The other three larger, heavier axes are of Type Sompting. Plain and rib-and-pellet decorated Sompting type axes are known from Early Iron Age hoards such as Tower Hill (Oxfordshire), Kingston (Surrey) and Cardiff II (Leckwith, Vale of Glamorgan), while axes which were made from a high tin/low lead copper-alloy are known from hoards found at Netherhampton (Wiltshire), Lanton Matravers, Portland and Eggardon Hill (Dorset) and East Rudham (Norfolk). However, it needs to be stated that Hindon's plain, undecorated axes with single mouth moulding are probably a new type: all of the other high-tin copper alloy axes from Dorset and Wiltshire are decorated with a variety of rib-and-pellet ornaments and the same kind of axes from Norfolk display an ornament of ribs along the sides of each face (i.e. linear-decorated). However, all of these axes share one important characteristic that distinguishes them from other Late Bronze Age and Early Iron Age socketed axes: they are characteristically cast with a high-tin content and have a very shiny silvery surface, probably due to an enrichment in eutectoid during casting by the so called 'tin-sweat' phenomenon. This shiny, silvery surface is still visible in patches on some of the axes from Hindon. It is possible that this 'tin-sweat' phenomenon was intentionally used in order to make the axes look more similar to the earliest iron artefacts. Casting iron was not possible at the time and most if not all early iron artefacts would have not had an intricate moulded decoration. Even the attachment of a small wrought iron side loop to a socketed axe made from wrought iron would have been difficult: after the initial attempt at making iron socketed axes which were almost exact copies of their copper-alloy forerunners, people reverted back to making iron axes with a vertical hole for the handle.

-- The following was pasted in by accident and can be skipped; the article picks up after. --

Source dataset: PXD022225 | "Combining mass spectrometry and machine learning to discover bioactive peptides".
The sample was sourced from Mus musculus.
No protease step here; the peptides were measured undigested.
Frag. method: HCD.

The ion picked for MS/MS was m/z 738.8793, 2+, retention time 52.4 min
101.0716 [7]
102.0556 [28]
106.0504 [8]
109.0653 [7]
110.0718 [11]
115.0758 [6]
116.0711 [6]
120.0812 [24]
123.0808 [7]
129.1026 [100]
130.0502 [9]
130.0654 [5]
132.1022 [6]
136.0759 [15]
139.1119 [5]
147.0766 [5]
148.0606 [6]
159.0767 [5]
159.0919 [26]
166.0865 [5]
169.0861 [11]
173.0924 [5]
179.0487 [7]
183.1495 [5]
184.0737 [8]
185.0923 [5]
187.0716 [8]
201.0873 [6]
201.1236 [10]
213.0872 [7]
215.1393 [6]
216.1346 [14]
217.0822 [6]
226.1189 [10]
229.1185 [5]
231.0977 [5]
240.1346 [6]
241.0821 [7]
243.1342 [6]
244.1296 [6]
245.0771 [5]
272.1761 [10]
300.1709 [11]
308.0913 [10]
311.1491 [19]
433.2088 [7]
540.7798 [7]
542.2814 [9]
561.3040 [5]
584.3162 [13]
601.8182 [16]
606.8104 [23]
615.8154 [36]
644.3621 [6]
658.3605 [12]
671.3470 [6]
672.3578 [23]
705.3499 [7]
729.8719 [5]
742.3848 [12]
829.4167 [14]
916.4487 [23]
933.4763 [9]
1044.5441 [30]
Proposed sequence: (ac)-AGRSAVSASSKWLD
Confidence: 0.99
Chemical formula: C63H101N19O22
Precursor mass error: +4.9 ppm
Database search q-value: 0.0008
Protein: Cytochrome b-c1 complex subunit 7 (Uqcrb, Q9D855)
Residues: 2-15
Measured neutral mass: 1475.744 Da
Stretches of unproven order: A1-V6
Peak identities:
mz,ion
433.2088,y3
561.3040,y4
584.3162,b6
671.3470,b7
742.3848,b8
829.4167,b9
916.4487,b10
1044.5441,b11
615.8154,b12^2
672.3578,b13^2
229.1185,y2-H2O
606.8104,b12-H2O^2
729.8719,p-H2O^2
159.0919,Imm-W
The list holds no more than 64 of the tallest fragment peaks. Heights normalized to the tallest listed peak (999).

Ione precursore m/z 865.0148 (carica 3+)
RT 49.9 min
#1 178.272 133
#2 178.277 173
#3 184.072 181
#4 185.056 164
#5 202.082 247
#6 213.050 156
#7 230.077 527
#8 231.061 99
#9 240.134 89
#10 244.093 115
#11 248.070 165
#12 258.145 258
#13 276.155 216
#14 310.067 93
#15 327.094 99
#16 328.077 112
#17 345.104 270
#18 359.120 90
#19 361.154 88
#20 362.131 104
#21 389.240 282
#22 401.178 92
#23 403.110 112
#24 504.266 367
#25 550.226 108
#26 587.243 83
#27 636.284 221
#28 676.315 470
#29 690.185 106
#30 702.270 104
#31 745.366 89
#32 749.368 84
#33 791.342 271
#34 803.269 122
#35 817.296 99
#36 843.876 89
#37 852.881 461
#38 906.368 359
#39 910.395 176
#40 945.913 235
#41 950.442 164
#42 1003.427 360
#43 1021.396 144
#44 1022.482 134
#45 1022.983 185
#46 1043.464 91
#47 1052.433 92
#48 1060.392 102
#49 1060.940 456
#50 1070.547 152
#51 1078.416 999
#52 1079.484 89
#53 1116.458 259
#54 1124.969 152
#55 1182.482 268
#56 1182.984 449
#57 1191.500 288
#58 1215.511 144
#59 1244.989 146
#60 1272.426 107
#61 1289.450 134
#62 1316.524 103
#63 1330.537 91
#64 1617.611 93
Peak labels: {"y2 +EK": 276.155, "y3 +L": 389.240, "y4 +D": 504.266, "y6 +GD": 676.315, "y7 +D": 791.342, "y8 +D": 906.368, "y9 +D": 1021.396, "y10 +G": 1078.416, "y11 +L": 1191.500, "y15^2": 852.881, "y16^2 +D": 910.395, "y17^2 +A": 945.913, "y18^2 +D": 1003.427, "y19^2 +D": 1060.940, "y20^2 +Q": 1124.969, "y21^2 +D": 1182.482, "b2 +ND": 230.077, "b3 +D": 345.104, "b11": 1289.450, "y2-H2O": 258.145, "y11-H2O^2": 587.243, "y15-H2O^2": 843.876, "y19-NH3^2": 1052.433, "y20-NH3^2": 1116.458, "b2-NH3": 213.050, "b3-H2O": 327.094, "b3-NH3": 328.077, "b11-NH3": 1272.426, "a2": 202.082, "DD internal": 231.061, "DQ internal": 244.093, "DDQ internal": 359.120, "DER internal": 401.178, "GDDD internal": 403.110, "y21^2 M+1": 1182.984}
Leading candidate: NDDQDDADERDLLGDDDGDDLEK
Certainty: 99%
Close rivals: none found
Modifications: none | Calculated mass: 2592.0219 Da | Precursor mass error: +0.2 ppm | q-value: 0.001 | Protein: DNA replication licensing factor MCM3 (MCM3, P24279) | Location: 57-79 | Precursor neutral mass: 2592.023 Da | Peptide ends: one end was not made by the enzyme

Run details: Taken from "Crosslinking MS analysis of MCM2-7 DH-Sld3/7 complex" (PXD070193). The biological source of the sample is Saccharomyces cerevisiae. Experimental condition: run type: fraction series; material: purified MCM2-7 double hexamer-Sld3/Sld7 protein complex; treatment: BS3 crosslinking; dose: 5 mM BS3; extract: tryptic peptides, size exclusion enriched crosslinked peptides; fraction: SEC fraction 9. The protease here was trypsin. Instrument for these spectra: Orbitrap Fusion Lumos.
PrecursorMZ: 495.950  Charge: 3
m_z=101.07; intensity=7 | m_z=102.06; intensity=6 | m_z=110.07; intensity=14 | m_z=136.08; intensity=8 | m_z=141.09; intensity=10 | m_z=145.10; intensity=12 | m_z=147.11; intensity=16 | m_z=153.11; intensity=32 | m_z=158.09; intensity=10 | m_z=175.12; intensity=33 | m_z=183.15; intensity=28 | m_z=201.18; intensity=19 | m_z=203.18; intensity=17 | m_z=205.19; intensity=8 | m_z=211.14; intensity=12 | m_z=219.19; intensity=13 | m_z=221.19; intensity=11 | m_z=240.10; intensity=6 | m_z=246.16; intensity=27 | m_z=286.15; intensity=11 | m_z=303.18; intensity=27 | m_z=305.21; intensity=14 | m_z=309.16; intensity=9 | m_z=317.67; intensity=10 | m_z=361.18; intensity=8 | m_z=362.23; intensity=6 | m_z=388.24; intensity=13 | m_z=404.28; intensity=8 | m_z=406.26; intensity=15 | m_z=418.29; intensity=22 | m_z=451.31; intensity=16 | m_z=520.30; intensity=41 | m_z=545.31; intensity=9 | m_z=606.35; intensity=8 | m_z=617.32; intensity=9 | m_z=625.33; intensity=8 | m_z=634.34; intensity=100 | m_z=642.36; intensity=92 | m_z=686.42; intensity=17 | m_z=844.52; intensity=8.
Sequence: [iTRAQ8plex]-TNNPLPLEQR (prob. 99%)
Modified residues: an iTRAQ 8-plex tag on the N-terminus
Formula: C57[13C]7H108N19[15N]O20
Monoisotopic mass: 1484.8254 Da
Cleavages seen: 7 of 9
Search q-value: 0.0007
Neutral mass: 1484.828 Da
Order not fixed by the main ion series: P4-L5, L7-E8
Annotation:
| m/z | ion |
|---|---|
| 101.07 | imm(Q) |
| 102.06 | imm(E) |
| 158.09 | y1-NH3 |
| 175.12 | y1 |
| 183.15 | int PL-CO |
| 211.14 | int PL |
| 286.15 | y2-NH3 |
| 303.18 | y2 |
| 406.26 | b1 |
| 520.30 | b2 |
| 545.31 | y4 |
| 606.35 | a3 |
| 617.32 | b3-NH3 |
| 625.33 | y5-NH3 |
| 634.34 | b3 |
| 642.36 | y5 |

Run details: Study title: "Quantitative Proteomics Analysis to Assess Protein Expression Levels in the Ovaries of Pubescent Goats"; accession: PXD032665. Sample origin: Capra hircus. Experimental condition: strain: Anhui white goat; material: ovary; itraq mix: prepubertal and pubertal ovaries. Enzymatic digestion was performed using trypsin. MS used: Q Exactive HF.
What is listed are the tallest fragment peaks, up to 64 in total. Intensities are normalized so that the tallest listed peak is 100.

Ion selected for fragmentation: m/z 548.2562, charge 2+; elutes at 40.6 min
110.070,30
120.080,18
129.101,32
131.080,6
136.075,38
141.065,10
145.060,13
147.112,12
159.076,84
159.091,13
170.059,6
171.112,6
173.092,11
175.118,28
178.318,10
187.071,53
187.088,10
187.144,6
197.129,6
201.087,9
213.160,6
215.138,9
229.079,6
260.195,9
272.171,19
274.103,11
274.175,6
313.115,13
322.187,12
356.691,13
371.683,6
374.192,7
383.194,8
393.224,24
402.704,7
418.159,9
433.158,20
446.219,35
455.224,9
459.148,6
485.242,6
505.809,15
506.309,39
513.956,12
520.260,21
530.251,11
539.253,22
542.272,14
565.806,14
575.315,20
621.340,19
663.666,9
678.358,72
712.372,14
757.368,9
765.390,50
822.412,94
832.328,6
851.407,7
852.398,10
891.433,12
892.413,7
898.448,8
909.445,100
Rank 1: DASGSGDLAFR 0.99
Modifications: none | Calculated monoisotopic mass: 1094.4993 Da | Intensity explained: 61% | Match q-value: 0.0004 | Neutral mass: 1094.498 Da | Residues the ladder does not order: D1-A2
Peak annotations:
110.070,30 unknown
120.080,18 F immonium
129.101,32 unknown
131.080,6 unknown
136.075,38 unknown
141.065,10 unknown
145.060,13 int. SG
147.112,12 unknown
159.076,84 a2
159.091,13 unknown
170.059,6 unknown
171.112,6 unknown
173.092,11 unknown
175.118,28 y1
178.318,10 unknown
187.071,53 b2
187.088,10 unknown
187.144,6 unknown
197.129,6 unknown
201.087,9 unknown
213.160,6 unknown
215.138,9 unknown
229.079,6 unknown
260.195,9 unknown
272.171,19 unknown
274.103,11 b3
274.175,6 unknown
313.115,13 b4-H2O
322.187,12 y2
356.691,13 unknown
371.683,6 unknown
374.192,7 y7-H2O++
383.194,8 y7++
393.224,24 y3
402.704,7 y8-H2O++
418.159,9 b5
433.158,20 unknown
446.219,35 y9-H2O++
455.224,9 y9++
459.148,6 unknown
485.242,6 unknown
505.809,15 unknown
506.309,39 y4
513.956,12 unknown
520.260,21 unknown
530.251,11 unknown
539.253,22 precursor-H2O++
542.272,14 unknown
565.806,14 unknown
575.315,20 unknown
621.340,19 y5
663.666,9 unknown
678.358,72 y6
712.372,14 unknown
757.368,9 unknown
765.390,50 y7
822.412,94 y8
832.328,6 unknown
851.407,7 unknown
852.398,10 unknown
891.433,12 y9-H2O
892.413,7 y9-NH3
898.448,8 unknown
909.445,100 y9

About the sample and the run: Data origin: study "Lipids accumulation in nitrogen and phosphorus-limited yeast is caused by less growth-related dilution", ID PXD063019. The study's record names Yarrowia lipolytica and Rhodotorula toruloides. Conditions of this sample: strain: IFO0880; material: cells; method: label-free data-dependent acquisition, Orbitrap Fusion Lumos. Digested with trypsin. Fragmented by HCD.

The presence of iron artefacts in a transitional hoard is fortuitous and not all that unusual for a hoard dating from the transition period or the Early Iron Age. Examples of copper-alloy and iron artefacts found in association are known from Wiltshire (Melksham), the Vale of Glamorgan (Llyn Fawr) and possibly Sussex (Ferring) (Gingell 1979, 245-251; O'Connor 1980, 423, no. 224; Wiltshire Archaeological Register for 1972, 1973, 128; Wiltshire Archaeological Register for 1981, 1982, 158; Thomas 1989, 282; Osgood 1995, 50-59; Aldsworth 1985, 4; Huth 1997, 275; Crawford and Wheeler 1921, 133-140; Fox and Hyde 1939, 369-404; Grimes 1939, no. 455a, 192-199; Savory 1976, 46-55; Savory 1980, no. 291-294; O'Connor 1980, 420, no. 218; Green 1985, 288-90; Thomas 1989, 281; Gerloff 2010, 182-7). It is likely that a greater number of transitional hoards included iron artefacts, but early iron objects were made from wrought iron and because they generally degrade very quickly (depending on soil conditions), they do not usually leave more than a trace in the ground. Without archaeological investigation of the findspot fragments may have been overlooked by finders in the past.